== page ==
Music

How ‘Doggystyle’ Introduced The World To Snoop Dogg, One Of The Most Popular Hip-Hop Figures Of All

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There’s a bar in downtown Long Beach living in the remnants of an old bank building. Every Friday night in that bar’s basement, a familial group of DJs throws an old-school hip-hop party called Snapback Live. I went there every Friday night for a year (and still go there occasionally, because it’s a reliable good time) and every Friday night I encountered the same experience. Inevitably, because it is an old-school party in Long Beach, one of the DJs will at some point during the night play Snoop Dogg‘s “Ain’t No Fun (If The Homies Can’t Have None).”

Every night for a year, hundreds of voices uplifted in drunken, enthusiastic, unison: “‘Cause I have never met a girl / That I loved in the whole wide world.” No matter how “woke” we’ve all gotten, how truly misogynistic and gross the song has become, there is just no erasing that ecstatic feeling. Snoop Dogg is a legend. Doggystyle is his very first myth, the first brick in the road toward his iconic status. There’s no one without the other.

Just two Fridays ago, Snoop Dogg received a star on Hollywood’s Walk Of Fame, christening the concrete slab by crip-walking over it while news cameras and thousands of well-wishers and fans looked on. Just a few days before that, Snoop helped debut the return of one of video gaming’s most popular franchises with Spyro Remastered and far from being a corny brand sponsorship, it actually felt cool and organic. Just this past January, Snoop Dogg’s marijuana and hip-hop themed update of the ’70s-era game show The Joker’s Wild, Snoop Dogg Presents The Joker’s Wild, was renewed for a second season by TBS after its inaugural season turned out to be a raucous ride propelled by the rap godfather’s compelling charm.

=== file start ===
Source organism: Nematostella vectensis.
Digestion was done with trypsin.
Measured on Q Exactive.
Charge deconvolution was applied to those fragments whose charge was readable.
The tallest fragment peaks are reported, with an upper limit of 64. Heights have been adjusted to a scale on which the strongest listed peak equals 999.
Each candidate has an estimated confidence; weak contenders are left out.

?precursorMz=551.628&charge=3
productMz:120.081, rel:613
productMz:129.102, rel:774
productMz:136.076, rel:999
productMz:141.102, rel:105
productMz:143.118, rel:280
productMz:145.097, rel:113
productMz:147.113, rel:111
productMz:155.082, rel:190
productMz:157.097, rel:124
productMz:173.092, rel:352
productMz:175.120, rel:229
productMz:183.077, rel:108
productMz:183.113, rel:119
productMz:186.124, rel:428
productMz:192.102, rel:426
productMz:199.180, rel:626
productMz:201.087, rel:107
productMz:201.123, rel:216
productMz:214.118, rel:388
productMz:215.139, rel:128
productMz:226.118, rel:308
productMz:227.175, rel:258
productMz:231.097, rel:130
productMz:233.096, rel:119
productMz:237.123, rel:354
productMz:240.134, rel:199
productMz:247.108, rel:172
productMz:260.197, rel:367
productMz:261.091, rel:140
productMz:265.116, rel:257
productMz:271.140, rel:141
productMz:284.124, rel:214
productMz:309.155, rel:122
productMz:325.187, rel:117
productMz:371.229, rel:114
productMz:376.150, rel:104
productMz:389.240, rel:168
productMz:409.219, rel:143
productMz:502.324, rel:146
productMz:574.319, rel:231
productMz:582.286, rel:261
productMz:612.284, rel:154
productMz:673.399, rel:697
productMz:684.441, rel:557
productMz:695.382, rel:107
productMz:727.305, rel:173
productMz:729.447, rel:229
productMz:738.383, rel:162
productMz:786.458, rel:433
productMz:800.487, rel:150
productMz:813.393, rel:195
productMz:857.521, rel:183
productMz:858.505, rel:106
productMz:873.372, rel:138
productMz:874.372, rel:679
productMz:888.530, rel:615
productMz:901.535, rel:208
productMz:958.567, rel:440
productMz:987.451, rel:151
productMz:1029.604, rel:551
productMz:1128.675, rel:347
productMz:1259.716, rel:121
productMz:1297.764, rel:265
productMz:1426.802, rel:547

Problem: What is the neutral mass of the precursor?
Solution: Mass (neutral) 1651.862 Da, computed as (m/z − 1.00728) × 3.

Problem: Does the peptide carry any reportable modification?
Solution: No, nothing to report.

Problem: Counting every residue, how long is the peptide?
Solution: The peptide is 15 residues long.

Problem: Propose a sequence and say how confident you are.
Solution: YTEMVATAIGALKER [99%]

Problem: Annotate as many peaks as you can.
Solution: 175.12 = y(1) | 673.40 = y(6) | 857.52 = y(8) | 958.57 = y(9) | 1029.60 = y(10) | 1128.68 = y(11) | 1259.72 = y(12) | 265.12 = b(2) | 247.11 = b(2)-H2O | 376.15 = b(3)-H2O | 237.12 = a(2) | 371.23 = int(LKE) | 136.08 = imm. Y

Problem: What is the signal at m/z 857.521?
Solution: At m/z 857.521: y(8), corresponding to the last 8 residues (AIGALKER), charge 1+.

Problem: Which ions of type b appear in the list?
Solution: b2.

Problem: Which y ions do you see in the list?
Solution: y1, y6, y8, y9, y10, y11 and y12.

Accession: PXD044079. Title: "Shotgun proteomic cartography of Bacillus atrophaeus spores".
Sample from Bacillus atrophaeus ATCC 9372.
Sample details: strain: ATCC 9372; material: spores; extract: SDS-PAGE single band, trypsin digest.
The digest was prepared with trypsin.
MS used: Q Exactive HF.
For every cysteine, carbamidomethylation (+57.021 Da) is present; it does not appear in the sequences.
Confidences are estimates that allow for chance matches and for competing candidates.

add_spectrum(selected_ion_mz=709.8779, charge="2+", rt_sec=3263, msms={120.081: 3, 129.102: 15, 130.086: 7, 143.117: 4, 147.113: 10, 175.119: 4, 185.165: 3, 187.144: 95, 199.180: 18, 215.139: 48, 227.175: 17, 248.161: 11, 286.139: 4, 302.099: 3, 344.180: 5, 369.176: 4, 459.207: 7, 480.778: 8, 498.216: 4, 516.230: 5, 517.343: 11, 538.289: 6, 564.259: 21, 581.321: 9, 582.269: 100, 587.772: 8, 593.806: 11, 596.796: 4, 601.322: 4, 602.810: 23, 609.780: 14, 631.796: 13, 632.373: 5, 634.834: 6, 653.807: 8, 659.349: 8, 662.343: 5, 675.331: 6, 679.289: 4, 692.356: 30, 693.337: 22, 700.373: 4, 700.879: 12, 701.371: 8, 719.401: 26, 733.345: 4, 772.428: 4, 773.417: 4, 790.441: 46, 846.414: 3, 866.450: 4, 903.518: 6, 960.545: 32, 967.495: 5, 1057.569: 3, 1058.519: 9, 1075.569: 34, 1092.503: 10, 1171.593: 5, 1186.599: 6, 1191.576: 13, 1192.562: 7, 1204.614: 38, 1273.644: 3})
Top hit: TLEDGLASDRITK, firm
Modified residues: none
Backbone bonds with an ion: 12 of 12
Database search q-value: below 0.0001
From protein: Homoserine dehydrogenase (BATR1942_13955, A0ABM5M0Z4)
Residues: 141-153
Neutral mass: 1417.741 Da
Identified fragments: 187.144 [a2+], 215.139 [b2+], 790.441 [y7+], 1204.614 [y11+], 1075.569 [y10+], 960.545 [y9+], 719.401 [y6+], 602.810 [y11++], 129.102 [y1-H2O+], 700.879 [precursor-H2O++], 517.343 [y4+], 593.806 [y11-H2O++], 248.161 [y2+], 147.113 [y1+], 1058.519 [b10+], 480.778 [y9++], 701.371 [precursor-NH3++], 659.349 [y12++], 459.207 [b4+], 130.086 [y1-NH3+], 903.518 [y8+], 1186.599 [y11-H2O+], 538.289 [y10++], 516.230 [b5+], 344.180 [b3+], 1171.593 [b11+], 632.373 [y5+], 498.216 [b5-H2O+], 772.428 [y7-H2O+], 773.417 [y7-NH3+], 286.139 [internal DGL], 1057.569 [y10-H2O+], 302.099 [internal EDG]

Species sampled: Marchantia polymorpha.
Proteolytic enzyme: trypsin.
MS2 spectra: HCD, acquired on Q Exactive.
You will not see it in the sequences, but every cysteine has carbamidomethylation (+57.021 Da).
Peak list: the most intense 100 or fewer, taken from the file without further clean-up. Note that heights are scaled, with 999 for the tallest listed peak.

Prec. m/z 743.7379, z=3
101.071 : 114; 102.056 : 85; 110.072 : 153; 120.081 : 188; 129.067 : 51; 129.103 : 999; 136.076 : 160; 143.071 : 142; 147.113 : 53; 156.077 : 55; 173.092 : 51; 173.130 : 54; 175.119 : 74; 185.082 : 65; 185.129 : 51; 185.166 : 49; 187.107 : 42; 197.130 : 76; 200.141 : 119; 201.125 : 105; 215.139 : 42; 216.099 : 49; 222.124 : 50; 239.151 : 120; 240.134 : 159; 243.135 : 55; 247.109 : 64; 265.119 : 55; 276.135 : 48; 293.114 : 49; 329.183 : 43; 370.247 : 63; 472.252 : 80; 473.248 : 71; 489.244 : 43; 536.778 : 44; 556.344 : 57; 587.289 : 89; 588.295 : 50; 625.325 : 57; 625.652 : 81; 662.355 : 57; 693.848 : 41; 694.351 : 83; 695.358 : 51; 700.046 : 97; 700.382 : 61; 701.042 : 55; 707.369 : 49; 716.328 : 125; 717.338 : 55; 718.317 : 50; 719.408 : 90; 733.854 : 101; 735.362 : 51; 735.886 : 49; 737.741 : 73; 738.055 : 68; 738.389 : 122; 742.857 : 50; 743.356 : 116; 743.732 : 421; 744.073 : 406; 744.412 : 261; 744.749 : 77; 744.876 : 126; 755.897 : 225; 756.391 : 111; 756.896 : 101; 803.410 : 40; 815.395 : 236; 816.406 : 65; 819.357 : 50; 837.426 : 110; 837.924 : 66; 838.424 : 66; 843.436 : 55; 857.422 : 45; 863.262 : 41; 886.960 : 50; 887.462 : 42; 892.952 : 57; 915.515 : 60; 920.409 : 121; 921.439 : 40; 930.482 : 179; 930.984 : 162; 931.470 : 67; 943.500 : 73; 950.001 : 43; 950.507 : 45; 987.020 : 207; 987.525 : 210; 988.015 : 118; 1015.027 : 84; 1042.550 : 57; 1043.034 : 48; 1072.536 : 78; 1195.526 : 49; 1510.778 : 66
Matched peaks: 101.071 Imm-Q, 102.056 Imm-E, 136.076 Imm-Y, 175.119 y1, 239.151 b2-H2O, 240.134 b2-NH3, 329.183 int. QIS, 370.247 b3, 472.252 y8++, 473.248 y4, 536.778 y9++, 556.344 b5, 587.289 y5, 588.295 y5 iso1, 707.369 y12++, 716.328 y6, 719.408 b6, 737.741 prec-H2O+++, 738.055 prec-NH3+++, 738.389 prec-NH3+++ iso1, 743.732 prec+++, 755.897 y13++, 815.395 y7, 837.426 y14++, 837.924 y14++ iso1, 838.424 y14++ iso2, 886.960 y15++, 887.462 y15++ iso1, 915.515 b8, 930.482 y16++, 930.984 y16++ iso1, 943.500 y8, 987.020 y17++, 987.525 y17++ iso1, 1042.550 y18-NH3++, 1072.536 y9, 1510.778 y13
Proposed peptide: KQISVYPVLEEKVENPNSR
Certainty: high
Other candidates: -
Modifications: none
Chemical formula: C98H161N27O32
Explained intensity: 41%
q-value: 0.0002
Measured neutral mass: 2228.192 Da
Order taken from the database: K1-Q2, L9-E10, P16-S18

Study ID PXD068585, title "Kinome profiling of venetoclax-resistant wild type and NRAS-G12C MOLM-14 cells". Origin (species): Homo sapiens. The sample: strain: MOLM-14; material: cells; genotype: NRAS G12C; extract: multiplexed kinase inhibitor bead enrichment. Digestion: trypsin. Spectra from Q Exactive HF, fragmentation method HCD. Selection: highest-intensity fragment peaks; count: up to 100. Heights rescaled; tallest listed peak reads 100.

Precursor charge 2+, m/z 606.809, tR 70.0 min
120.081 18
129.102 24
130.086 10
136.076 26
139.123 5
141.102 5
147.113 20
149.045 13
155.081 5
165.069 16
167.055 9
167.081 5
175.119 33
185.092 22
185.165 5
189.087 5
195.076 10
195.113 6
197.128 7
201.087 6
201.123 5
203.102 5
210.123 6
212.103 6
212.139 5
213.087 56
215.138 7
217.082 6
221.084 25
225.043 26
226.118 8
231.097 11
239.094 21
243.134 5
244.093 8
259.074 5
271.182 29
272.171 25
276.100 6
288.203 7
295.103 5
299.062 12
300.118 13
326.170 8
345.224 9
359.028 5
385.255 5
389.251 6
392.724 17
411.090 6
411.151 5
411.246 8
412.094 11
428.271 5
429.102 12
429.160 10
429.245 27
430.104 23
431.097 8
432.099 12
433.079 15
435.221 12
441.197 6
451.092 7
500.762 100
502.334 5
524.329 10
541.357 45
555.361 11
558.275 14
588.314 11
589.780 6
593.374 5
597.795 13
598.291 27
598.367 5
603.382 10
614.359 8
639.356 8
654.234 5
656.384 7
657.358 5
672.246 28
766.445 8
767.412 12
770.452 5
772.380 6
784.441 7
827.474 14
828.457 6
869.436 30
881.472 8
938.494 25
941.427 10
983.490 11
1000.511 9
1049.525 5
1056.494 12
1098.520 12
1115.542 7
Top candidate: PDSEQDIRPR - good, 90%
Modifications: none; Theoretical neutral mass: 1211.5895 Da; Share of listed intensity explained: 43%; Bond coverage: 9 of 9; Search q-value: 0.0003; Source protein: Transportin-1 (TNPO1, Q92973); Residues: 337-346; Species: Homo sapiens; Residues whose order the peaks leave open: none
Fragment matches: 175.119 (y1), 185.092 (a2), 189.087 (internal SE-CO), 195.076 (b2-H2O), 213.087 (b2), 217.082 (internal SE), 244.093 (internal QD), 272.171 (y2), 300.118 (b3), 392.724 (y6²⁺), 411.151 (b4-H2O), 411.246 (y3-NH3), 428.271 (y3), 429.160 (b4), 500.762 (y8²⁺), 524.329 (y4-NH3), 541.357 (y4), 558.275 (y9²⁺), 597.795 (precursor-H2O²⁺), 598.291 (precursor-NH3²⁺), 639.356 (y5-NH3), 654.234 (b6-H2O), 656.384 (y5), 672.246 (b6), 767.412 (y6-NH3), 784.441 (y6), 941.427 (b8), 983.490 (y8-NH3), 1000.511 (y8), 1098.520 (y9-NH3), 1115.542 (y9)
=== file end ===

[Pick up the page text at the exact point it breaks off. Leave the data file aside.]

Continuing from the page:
Likewise, a second season of Martha & Snoop’s Potluck Dinner Party again paired the witty master of language and laid-back rhymes with homemaking mogul Martha Stewart, mining their unusual friendship for laughs and surprising cultural insight. The show launched a multitude of memes contrasting the irony of their criminal status; while Snoop is renowned for his past as a certified Eastside Long Beach Rolling 20s Crip, it’s Stewart who is the convicted felon, serving five months at Federal Prison Camp Alderson in 2004 for securities fraud (the brevity of her sentence itself a commentary on the structure of the criminal justice system). It’s safe to say that Snoop Dogg is one of the biggest, most recognizable stars in the world. None of it happens without Doggystyle.

Much ado has been made in the past month about the legendary status of so many albums released in November of 1993. Wu-Tang Clan made their kung-fu movie-referencing, comic book-influenced, slang-coining over-the-top debut with Enter The Wu-Tang (36 Chambers). Established pioneers, game-changers, and hit-makers A Tribe Called Quest perfected their jazzy, socially-conscious formula with Midnight Marauders. But in 1993, I didn’t give a rat’s ass about either. Sure, they both had a profound effect on my tastes and awareness of hip-hop down the line — I realized Tribe would be my North Star sometime in middle school and Wu-Tang’s influence would provide the basis for some of my nerdier rap interests further down the line — but Los Angeles rap radio wasn’t playing New York jazz rap back then. They were playing Doggystyle.